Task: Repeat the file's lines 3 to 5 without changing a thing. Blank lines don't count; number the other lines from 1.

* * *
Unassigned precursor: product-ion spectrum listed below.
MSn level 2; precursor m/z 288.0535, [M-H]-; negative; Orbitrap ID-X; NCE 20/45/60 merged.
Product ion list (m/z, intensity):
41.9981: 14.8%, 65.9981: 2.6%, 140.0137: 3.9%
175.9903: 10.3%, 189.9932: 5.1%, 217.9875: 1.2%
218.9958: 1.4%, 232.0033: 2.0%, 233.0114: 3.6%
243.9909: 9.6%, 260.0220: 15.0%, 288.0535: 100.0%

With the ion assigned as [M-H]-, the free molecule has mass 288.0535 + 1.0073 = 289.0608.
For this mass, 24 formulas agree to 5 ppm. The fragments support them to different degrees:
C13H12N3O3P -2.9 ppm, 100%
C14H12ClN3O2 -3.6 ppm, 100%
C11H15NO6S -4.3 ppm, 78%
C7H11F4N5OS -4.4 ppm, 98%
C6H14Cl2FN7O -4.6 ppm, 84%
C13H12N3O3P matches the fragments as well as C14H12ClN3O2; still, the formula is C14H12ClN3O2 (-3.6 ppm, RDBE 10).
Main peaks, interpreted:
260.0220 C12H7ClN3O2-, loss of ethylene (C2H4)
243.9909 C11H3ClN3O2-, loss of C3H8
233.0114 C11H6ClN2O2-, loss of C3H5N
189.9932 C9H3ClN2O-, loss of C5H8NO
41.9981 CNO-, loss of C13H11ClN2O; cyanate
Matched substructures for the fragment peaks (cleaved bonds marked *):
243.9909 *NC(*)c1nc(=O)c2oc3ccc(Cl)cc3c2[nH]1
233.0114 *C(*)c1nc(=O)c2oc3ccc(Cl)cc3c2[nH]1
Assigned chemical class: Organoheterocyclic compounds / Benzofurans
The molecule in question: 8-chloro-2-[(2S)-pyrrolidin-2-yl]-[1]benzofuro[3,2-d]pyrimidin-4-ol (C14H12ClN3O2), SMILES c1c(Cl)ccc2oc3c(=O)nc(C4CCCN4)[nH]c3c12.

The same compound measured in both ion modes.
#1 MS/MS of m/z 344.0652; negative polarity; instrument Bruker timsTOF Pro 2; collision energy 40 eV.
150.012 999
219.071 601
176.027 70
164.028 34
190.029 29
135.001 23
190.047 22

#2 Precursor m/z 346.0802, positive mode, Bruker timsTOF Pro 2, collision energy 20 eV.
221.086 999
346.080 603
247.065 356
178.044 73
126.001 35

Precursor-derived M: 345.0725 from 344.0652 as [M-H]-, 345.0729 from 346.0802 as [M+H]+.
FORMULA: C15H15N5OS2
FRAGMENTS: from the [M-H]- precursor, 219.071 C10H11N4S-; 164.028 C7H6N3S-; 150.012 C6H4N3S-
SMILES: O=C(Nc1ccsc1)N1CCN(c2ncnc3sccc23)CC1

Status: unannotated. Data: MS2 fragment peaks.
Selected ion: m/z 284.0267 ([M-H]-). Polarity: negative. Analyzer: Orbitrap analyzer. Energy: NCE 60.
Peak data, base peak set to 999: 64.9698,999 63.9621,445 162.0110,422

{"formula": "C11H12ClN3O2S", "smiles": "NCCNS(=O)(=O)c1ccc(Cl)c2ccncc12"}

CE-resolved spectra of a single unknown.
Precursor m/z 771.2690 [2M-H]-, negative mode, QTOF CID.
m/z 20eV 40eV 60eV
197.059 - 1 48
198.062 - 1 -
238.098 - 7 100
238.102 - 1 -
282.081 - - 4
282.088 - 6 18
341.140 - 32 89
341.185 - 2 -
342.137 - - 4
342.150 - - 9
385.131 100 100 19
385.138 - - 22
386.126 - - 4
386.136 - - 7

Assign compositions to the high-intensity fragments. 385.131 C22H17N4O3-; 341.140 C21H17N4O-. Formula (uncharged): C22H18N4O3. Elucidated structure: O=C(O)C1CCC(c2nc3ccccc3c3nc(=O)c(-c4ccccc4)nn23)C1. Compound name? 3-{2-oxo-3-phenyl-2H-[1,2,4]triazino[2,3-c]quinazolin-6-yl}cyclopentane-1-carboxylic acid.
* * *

Product ion list (m/z, intensity):
41.9981: 14.8%, 65.9981: 2.6%, 140.0137: 3.9%
175.9903: 10.3%, 189.9932: 5.1%, 217.9875: 1.2%